The Making of NAGLAZYME Trailer



Galsulfase

What Is Galsulfase?

Galsulfase contains an enzyme that occurs naturally in the body in healthy people. Some people lack this enzyme because of a genetic disorder. Galsulfase helps replace this missing enzyme in such people.

Galsulfase is used to treat some of the symptoms of a genetic condition called mucopolysaccharidosis VI (MYOO-koe-pol-ee-SAK-a-rye-DOE-sis type 6), or MPS VI, also called Maroteaux-Lamy syndrome.

MPS VI is a metabolic disorder in which the body lacks the enzyme needed to break down certain natural substances. These substances can build up in the body, causing enlarged organs, abnormal bone structure, changes in facial features, breathing problems, heart problems, vision or hearing loss, and changes in mental or physical abilities.

Galsulfase may improve walking and stair-climbing ability in people with this condition. However,this medication is not a cure for MPS VI.

Galsulfase may also be used for purposes not listed in this medication guide.

Some side effects may occur during the galsulfase infusion, or up to 24 hours afterward.Tell your caregiver rightaway if you feel dizzy, light-headed, itchy, or if you have hives, chest pain, stomach pain, fever, trouble breathing, eye irritation, or swelling in your face.

You should not use this medication if you are allergic to galsulfase.

To make sure galsulfase is safe for you, tell your doctor if you have:

  • asthma, or sleep apnea (breathing stops during sleep);
  • fever, flu symptoms, or a common cold;
  • kidney disease;
  • heart disease;
  • epilepsy; or
  • migraine headaches.

Your name may need to be listed on a MPS VI Registry while you are using this medicine. The purpose of this registry is to track the progression of this disorder and the effects that galsulfase has in long-term treatment.

Galsulfase is not expected to harm an unborn baby. Tell your doctor if you are pregnant or plan to become pregnant.

It is not known whether galsulfase passes into breast milk or if it could harm a nursing baby. Tell your doctor if you are breast-feeding a baby.

Galsulfase Side Effects

Some side effects may occur during the galsulfase infusion, or up to 24 hours afterward.Tell your caregiver rightaway if you feel dizzy, light-headed, itchy, or if you have hives, chest pain, stomach pain, fever, trouble breathing, eye irritation, or swelling in your face.

Get emergency medical help if you have any of thesesigns of an allergic reaction:hives; difficulty breathing; feeling like you might pass out; swelling of your face, lips, tongue, or throat.

Even though it may not be a side effect of galsulfase, increased pressure on the spinal cord is a complication of MPS VI that may occur while you are using galsulfase.Tell your doctor right away if you have any symptoms of spinal cord compression: back pain, loss of movement in any part of your body, loss of bowel or bladder control.

Call your doctor at once if you have:

  • snoring or sleep apnea, trouble breathing;
  • shortness of breath (even with mild exertion);
  • swelling, rapid weight gain;
  • eye redness; or
  • fever, chills, flu symptoms, pale skin, easy bruising or bleeding, unusual weakness.

Common side effects may include:

  • pain;
  • mild rash or itching;
  • headache, ear pain, joint pain; or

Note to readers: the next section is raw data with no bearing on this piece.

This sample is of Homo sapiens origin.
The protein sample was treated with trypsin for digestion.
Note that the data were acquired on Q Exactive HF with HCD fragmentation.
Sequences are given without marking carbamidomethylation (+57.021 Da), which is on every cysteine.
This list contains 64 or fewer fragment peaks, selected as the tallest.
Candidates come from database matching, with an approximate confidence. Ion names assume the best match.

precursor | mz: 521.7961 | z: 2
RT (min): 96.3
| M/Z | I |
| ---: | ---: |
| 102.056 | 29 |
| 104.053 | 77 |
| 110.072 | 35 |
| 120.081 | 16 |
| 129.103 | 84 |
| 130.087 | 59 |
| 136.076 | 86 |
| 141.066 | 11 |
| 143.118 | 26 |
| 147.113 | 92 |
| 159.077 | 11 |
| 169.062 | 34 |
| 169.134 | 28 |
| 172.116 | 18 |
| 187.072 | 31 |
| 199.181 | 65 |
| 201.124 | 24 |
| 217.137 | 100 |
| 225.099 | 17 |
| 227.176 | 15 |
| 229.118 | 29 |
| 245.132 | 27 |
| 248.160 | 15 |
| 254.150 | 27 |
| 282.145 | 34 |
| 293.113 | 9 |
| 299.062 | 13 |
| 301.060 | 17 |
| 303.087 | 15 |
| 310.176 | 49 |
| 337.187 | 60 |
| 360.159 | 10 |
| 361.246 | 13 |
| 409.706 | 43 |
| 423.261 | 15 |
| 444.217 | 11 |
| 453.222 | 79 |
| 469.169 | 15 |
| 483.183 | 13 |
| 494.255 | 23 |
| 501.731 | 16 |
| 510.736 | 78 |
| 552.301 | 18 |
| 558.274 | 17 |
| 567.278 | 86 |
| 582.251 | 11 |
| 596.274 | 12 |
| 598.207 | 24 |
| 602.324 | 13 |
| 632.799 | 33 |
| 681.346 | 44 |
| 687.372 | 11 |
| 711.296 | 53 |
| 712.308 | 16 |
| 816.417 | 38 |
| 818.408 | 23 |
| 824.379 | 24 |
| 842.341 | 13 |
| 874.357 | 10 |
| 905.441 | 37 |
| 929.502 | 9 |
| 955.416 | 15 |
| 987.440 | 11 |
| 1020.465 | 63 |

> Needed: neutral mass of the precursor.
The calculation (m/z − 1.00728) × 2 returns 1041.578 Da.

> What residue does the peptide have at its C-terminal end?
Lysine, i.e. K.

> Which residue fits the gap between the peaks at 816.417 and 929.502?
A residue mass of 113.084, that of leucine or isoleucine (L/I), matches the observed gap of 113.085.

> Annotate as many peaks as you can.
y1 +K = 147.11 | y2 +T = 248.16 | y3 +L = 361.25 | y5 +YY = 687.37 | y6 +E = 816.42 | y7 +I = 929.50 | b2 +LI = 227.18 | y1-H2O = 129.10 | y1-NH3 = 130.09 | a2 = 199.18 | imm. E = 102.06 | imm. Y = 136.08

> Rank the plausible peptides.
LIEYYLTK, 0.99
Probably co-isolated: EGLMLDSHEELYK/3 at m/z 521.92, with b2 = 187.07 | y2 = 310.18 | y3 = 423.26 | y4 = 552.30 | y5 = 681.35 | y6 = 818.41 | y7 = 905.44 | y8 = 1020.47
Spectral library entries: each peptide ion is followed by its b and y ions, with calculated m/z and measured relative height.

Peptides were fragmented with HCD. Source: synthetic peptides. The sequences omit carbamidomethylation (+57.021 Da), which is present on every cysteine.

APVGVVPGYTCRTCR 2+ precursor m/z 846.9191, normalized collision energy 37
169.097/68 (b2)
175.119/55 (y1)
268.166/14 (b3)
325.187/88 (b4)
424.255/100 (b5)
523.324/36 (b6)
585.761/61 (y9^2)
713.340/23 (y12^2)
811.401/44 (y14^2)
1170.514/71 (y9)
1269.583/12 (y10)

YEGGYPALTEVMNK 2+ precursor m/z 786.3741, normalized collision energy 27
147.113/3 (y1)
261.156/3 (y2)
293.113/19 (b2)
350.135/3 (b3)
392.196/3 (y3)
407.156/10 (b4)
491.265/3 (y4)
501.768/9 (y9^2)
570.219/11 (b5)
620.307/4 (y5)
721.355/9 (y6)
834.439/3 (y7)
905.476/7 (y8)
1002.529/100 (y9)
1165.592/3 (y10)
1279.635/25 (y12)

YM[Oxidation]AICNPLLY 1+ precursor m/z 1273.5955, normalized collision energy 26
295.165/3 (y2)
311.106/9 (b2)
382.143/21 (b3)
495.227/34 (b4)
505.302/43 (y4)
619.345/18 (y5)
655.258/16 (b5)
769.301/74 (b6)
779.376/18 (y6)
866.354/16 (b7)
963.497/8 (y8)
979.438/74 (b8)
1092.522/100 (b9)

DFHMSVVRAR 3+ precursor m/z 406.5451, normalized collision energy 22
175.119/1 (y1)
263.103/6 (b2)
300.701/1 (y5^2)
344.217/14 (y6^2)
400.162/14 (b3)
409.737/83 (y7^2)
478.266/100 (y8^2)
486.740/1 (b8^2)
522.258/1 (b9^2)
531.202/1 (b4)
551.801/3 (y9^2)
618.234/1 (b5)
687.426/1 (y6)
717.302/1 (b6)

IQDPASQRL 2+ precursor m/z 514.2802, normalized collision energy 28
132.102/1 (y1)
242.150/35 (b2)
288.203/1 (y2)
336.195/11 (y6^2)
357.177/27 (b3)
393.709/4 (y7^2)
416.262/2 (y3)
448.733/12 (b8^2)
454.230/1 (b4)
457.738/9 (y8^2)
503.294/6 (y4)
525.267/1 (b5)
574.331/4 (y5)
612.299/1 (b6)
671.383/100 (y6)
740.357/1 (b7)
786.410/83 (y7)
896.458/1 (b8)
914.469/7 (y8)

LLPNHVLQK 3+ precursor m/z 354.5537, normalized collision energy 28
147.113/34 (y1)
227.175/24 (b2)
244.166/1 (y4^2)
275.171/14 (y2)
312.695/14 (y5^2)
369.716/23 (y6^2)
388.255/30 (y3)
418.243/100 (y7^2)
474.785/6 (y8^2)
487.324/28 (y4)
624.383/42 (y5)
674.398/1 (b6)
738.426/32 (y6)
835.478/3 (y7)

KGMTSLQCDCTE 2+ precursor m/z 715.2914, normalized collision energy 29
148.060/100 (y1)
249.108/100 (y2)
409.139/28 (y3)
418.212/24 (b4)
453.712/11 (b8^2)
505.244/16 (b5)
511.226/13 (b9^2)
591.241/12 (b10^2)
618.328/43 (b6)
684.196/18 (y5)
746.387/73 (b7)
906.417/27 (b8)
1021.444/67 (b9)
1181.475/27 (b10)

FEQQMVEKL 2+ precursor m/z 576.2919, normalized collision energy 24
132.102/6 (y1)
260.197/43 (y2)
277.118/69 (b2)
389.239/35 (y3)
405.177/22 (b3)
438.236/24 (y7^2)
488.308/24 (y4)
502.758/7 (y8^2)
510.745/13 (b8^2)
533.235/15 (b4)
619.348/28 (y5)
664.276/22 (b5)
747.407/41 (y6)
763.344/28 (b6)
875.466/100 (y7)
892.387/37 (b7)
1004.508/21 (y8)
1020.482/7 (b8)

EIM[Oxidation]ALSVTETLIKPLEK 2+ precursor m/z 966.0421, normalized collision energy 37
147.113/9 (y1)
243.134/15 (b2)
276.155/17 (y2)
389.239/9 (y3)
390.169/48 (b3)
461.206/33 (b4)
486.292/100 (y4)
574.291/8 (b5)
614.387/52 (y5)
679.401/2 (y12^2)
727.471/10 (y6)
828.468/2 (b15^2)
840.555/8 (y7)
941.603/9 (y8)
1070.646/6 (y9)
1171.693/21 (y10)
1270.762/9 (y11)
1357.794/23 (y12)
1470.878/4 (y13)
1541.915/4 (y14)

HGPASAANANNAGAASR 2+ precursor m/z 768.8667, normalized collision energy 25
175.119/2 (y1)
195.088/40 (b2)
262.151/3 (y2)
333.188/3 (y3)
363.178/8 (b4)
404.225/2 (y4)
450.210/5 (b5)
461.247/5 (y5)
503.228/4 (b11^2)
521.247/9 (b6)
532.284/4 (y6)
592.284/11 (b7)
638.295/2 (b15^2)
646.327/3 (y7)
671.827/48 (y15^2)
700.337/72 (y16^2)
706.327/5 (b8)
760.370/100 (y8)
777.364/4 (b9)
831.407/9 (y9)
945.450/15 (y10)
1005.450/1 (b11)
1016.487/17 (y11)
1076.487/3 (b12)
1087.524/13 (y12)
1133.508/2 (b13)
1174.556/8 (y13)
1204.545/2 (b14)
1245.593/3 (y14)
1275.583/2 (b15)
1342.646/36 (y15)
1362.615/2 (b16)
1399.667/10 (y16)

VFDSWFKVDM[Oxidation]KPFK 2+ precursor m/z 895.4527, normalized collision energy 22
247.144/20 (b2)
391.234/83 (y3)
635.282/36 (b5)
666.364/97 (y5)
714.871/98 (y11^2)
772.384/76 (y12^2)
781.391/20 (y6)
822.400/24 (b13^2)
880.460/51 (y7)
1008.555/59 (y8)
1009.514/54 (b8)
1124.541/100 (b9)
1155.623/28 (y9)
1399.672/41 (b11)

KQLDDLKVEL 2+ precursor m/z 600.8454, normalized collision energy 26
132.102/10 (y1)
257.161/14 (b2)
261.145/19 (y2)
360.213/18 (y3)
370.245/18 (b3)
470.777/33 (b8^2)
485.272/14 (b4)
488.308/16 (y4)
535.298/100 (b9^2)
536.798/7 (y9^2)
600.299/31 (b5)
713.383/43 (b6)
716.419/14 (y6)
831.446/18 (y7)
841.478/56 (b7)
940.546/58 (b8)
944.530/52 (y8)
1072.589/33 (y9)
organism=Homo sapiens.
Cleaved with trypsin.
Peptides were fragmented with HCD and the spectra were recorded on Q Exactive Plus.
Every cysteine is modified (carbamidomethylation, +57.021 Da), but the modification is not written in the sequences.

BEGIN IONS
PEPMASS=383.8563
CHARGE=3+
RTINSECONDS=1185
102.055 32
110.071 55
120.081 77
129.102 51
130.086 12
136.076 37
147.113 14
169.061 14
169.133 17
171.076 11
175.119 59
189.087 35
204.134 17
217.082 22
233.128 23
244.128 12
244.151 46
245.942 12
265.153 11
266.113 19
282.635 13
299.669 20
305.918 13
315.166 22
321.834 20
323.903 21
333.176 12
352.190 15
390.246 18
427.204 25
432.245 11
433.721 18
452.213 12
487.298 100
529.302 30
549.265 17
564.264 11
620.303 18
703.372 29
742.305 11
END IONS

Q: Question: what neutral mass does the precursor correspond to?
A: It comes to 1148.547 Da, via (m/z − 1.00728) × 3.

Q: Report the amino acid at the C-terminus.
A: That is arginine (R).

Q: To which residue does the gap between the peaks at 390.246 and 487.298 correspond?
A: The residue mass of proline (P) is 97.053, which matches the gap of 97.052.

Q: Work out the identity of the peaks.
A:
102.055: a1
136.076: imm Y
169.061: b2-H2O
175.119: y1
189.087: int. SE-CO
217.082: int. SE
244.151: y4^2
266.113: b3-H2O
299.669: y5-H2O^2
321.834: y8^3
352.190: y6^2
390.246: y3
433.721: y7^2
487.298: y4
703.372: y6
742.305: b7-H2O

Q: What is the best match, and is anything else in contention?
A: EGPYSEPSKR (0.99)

• nausea, vomiting, stomach pain.

This is not a complete list of side effects and others may occur. Tell your doctor about any unusual or bothersome side effect. You may report side effects to FDA at 1-800-FDA-1088.

Galsulfase Interactions

Follow your doctor's instructions about any restrictions on food, beverages, or activity.

Other drugs may interact with galsulfase, including prescription and over-the-counter medicines, vitamins, and herbal products. Tell your doctor about all your current medicines and any medicine you start or stop using.

Galsulfase Dosage

Galsulfase is injected into a vein through an IV. You will most likely receive this injection in a clinic or hospital setting.

Galsulfase must be given slowly through an IV infusion, and can take at least 4 hours to complete.

Galsulfase is usually given once per week. Follow your doctor's instructions.

About 30 to 60 minutes before each injection, you will be given other medications to help prevent a serious allergic reaction.

Your doctor will need to check your progress while you are using galsulfase.

Since this medication is given by a healthcare professional in a medical setting, an overdose is unlikely to occur.

Call your doctor for instructions if you miss an appointment for your galsulfase injection.

Copyright 1996-2019 Cerner Multum, Inc.






Video: Isabel Bueso

Galsulfase
Galsulfase images

2019 year
2019 year - Galsulfase pictures

Galsulfase forecasting
Galsulfase recommendations photo

Galsulfase pics
Galsulfase photo

Galsulfase Galsulfase new photo
Galsulfase new pics

pictures Galsulfase
photo Galsulfase

Watch Galsulfase video
Watch Galsulfase video

Forum on this topic: Galsulfase, galsulfase/
Discussion on this topic: Galsulfase, galsulfase/ , galsulfase/

Related News


New Kitchen Designs by Valcucine
How to Make Peppermint and Tea Tree Mouthwash
How to Get a SecondChance Checking Account
Opinión Bazaar: En busca de la satisfacción constante
How to Make Infusoria
How to Get Bad Cholesterol Down
A teen single-handedly delivered her aunt’s baby in a bathroom
How to Hide the Windows Taskbar
DIY Allergy Relief Balm With Almond And Coconut Oils
How to Make Cornmeal Dumplings



Date: 06.12.2018, 19:45 / Views: 63195